The Essentials of a Contract – Part 1
Contracts make up all aspects of our day to day lives. Whether you operate a business here in New Jersey, are buying or refinancing a home, or arranging financing on your new vehicle or appliance purchase, you will have to sign contracts. Most people, however, remain more than a little confused about what makes a valid contract. So, in this series, we’ll explore the five essentials of a contract, so that you can feel confident next time you’re faced with this potentially daunting document.
The five essentials that make a valid contract are:
- That the parties are competent to contract;
- There is a proper subject matter;
- Valid consideration;
- A meeting of the minds; and
- Mutual obligations.
All five of these elements must be present to make have a valid and legally binding contract. So, let’s look at point one in more detail here.
All contracts have at least two parties, but there may also be multi-party contracts as well as intended third-party beneficiaries. Each party has different obligations, but they also need to be competent to contract. So, what does this mean?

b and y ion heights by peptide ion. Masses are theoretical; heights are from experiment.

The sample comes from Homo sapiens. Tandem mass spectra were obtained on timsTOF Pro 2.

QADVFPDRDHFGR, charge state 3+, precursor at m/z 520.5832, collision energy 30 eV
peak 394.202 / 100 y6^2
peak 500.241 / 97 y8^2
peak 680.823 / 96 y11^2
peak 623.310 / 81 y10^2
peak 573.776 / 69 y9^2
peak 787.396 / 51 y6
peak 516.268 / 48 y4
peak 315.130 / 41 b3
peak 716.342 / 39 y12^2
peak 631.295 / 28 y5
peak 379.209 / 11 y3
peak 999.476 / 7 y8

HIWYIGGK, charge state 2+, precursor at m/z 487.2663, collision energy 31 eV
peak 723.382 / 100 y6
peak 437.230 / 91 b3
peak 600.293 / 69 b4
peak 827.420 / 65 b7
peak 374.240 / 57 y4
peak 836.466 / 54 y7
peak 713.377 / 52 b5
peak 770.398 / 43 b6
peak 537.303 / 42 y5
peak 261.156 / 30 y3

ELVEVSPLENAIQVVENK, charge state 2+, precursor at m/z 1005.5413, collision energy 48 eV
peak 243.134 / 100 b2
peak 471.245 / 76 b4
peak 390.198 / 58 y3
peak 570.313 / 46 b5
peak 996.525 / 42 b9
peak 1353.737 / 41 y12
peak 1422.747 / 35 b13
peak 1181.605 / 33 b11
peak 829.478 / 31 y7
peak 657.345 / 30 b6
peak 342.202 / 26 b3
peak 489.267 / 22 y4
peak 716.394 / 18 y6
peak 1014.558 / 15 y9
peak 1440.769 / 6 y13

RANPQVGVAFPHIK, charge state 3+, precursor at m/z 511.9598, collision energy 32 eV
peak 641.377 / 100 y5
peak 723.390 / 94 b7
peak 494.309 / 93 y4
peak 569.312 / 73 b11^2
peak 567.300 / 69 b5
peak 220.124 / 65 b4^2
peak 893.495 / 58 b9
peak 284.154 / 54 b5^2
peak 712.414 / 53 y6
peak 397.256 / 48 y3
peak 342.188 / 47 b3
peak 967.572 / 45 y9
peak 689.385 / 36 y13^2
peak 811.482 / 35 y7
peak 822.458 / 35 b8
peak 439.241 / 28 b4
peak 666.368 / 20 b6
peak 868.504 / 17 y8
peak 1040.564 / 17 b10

To enter into a binding contract, New Jersey law requires that a person must have the requisite legal capacity to be able to enter into a contract. In its simplest terms, an individual must be of sound mind and at least 18 years old. This means that the person cannot be underage, mentally ill, under guardianship, or intoxicated to enter into a valid contract. The principal exception to this is a married person under the age of 18, who is considered an adult for purposes of contracting. So in real-world terms, this means that your 17-year-old child cannot enter into a legally binding contract to purchase a vehicle.
This essential of a valid contract is in place to diminish the chance of coercion or other circumstances that may affect a person’s legal capacity to both understand and commit to the terms of a contract. Both parties to the contract must be of their “right” state of mind in the first instance to create a valid agreement.
If there is a dispute, evidence that one party was not competent will provide a valid reason for the contract terms to be found unenforceable. So, if you want to buy a piece of real estate that has been inherited by a 14-year-old, you cannot simply have a minor sign a sales contract and expect it to be legally binding. The same thing applies if someone is getting special care or assistance to handle their affairs. This means that it is crucial to conduct due diligence to ensure that your contract is legally binding and valid.
If you’re concerned about ensuring your documentation is legally binding and contains the essentials of a valid contract, be sure to speak to an experienced law professional. The Adriana Baudry team is available to assist you and review the details of your contract before the parties sign.